AirBnB & VRBO Change the Rental Game
If you own a property and you rent it out on Airbnb or VRBO, then you may be subject to some highly specific tax rules. These rules apply whether the property is a first or second home, and are dependent upon factors such as the aggregate length of time that the property is rented out throughout the year, whether you provide special services along with the rental fee, and even whether you make use of a service that matches you as the property owner with potential renters.
It is important that you are familiar with these rules and have a good understanding of them, as they can have significant repercussions, including making the rent you charge tax free or — by contrast — meaning that you need to use a Schedule C to report your income and expenses rather than the traditional use of Schedule E. Below you will find a summary of the tax rules that those offering short-term rentals need to know. A note of warning - many of them are complex and difficult to understand.
Total Annual Rentals of Two Weeks or Less
If the total amount of time that your property is rented out during the year falls below fifteen days, then you are not required to report the income. On the flipside, even if you incurred expenses for the rental, you are not permitted to deduct them. You are required to submit your property taxes and interest in full – no prorating is permitted — and the same is true for itemizing your deduction: you can use Schedule A to take the full deduction for your mortgage interest paid and property taxes paid.
Is it A Business or Not?
In many cases, income from a rental property is not considered a business and does not need to be reported as such because it is viewed as a passive activity. There are two specific scenarios in which this is not the case, and where the income is treated as business income. These two instances are when the average rental period is a week or less, or a month or less if significant personal services are offered by the owner or their agent as part of the longer rental; and when no matter what the average rental period is, the owner or their agent provides these same types of personal services.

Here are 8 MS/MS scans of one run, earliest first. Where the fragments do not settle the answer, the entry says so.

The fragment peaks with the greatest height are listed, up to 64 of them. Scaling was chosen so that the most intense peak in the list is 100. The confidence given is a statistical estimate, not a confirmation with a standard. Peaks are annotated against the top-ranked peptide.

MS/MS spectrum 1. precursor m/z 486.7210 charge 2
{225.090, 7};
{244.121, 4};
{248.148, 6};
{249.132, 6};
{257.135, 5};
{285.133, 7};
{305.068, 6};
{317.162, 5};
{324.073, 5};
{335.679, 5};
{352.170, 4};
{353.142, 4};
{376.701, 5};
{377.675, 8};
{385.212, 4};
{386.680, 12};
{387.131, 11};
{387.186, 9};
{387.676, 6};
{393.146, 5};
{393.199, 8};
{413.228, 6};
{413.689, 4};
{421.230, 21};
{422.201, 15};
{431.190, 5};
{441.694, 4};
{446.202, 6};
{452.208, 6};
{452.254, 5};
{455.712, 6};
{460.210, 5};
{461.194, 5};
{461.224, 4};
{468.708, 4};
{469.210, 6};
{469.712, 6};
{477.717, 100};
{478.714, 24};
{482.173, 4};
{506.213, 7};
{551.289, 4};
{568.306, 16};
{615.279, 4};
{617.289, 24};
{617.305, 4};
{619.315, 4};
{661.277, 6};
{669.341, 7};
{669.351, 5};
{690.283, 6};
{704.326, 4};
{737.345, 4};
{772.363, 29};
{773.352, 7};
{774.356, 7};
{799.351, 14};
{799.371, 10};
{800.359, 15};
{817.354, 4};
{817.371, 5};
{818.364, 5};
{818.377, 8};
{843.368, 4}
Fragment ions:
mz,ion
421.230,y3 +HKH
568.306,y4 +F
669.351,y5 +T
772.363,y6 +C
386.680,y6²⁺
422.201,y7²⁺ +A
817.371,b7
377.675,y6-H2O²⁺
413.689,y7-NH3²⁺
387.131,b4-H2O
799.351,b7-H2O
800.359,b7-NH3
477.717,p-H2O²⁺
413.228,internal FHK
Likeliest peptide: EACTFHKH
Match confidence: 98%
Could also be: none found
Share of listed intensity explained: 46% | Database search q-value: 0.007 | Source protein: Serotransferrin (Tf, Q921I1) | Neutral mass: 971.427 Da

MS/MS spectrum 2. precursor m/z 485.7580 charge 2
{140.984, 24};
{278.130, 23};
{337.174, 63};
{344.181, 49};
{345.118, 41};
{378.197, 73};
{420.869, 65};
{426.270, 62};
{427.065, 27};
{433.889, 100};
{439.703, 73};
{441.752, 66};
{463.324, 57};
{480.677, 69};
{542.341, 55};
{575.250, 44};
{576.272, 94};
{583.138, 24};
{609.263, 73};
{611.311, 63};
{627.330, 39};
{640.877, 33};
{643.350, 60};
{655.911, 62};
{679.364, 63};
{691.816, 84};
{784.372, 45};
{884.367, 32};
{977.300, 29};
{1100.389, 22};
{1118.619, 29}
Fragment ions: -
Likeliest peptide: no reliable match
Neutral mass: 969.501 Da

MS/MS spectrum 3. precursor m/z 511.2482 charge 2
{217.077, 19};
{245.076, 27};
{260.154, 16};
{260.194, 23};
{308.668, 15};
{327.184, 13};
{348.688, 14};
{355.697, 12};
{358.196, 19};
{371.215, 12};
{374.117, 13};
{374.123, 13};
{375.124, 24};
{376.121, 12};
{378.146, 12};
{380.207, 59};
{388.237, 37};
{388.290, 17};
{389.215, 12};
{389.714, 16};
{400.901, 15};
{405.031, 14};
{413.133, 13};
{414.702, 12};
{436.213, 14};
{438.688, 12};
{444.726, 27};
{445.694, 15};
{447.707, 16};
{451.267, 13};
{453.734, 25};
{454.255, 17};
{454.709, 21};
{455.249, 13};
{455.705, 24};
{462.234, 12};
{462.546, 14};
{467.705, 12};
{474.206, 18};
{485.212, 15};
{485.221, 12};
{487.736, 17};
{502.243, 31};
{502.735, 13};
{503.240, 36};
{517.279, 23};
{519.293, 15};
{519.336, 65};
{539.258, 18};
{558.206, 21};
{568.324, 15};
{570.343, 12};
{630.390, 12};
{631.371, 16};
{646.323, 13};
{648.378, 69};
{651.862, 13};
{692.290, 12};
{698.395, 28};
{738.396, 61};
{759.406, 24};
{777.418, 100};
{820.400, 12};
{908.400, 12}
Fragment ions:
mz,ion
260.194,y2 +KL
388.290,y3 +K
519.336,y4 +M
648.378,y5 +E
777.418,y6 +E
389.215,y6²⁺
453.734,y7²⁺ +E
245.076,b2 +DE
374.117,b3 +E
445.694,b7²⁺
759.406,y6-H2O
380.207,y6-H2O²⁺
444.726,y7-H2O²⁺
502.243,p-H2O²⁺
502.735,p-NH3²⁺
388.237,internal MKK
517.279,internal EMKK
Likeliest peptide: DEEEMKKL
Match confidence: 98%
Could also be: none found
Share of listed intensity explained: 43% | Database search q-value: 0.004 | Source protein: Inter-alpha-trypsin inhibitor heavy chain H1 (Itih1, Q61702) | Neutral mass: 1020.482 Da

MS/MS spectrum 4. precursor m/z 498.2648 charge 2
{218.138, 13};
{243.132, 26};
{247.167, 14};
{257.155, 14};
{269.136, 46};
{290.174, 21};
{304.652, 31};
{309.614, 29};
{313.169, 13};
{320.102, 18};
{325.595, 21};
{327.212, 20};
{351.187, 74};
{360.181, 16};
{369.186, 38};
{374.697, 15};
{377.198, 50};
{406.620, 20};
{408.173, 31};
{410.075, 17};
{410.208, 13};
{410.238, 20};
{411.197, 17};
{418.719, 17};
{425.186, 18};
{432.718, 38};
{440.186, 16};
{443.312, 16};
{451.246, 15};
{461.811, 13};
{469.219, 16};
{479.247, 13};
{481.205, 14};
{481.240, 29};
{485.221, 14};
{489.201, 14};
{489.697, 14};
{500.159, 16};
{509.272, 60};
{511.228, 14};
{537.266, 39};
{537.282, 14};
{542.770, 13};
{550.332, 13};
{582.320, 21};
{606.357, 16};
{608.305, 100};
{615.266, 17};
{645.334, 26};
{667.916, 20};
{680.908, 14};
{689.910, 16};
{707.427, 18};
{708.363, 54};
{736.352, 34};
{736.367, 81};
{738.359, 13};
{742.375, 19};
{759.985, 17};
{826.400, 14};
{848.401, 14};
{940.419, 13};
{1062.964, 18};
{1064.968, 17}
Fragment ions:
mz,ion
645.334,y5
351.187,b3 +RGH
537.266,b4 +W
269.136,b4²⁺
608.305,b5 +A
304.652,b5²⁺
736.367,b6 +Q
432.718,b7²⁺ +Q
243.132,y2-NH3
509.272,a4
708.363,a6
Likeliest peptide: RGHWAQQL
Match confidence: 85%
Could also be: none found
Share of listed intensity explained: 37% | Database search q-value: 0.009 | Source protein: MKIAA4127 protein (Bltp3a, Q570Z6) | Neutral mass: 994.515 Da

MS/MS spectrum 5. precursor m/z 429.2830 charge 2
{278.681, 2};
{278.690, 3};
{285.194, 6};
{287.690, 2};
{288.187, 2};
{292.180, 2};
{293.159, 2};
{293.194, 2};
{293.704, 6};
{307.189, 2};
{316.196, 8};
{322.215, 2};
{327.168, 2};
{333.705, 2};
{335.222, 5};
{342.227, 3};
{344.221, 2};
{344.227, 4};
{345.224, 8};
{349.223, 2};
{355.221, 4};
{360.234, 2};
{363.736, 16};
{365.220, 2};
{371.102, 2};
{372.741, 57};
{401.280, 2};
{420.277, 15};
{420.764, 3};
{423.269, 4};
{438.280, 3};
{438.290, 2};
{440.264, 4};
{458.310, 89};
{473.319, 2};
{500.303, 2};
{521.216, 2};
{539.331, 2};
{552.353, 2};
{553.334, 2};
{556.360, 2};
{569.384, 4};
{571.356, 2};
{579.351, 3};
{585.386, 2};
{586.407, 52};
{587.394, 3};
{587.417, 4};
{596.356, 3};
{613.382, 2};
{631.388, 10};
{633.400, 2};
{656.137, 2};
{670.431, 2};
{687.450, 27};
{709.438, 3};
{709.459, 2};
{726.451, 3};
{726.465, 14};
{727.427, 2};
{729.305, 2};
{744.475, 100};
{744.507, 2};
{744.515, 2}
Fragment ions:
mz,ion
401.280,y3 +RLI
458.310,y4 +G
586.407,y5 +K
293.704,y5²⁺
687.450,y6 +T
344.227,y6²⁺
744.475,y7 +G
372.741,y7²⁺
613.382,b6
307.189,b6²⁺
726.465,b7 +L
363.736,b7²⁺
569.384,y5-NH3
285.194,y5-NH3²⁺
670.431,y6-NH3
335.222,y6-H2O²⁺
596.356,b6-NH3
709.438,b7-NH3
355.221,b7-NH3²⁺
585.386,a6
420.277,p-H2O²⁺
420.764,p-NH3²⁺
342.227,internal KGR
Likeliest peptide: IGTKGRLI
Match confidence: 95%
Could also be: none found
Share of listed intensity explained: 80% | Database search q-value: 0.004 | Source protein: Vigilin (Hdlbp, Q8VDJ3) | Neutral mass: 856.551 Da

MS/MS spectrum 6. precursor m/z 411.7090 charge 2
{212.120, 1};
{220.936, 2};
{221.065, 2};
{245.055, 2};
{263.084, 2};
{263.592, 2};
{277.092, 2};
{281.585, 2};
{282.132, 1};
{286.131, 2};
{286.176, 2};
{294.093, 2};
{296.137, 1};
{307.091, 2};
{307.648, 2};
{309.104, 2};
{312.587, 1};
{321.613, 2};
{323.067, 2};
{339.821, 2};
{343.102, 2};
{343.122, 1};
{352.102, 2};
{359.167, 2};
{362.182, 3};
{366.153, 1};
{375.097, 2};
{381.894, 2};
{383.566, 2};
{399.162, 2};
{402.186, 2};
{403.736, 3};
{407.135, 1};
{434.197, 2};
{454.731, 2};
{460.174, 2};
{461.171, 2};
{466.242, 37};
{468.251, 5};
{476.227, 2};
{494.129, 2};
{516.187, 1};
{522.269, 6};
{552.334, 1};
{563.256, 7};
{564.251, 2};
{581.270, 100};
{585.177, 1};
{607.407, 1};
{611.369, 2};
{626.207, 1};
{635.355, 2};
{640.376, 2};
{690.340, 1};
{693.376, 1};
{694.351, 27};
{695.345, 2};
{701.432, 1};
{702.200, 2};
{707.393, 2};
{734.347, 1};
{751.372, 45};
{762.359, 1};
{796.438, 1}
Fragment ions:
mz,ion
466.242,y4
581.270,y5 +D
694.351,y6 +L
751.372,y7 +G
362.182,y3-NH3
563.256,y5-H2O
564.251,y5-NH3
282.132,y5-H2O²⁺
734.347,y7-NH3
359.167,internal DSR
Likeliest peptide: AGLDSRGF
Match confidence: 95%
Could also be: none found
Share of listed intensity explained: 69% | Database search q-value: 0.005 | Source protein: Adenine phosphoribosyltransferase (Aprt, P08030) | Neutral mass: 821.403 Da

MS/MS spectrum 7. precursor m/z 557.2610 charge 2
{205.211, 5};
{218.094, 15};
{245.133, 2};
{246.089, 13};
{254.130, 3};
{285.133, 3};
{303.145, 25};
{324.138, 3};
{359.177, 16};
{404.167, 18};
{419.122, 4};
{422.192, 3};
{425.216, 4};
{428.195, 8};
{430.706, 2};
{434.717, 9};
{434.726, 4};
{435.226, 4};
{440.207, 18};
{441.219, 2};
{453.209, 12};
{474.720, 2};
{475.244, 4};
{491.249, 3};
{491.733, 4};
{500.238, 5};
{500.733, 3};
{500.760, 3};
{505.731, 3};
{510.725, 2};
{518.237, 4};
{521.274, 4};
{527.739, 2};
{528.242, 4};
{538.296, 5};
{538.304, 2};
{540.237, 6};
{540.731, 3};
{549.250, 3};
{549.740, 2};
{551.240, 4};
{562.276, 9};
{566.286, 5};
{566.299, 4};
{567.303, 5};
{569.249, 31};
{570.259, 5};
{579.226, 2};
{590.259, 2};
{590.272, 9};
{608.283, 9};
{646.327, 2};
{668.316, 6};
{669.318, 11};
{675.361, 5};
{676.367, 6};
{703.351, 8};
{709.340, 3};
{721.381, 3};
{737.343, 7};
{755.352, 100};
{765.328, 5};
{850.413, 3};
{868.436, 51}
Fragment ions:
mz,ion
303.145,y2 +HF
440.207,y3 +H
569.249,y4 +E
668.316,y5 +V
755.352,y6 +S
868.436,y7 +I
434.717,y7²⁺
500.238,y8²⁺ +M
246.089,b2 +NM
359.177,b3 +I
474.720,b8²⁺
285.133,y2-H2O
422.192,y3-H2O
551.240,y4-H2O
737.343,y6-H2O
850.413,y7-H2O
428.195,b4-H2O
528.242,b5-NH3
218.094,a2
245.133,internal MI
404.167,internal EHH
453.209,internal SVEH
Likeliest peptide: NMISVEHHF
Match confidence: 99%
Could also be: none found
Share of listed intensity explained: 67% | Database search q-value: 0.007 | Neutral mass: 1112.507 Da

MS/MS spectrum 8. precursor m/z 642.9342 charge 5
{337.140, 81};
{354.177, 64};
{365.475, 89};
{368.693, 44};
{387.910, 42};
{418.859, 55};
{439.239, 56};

Personal services are defined in IRS Publication 527 as “substantial services that are primarily for your tenant’s convenience, such as regular cleaning, changing linen, or maid service.” In these cases, the income and expenses are treated as being derived from a business or trade. They are to be reported on Schedule C, as are any prorated interest and taxes. It is important to note that basic maintenance services such as trash collection and utilities such as light or heat do not fall under the category of personal services.
There is one exception to this rule, and that is where the cost of the services comes to less than ten percent of the rental fee. When these expenses are that low, then they are considered not to be significant enough or extraordinary enough to qualify for the 30-day rule, even when the services provided include both public area cleaning and trash collection as well as maid and linen services, such as would be seen in a high-grade commercial or residential real property available for long-term rental.
How to Address Profits and Losses?
When profits from a rental are reported as a business revenue, they may be subject to self-employment tax. This is specifically true when it is reported as a business on Schedule C. Losses, by contrast, continue to be treated as a passive-activity loss regardless of how income is reported up until the point that the business involves 500 or more hours of personal services per year. Accordingly, these losses are restricted to the passive income amount. Overages can be applied to future rental years. This rule also applies to real estate professionals.
There is an additional caveat to this rule that allows a business loss of up to $25,000 to be taken, though this special allowance is not permitted if the activity is reported on Schedule C, and it phases out for those whose adjusted gross income falls between $100,000 and $150,000.
Call Our Office for A Closer Analysis
These rules can be quite difficult to understand and apply to your individual situation. For assistance determining how best to report income, profits and losses, contact our office today and set up an appointment aimed at minimizing the amount of tax that you owe and making sure that you are filing all revenue and expenses appropriately.
If you are renting out a portion of your home, make sure you understand the tax consequences.
Our office will be happy to review the options and identify the method that works best for you. Call (909) 939-6034 to make an appointment!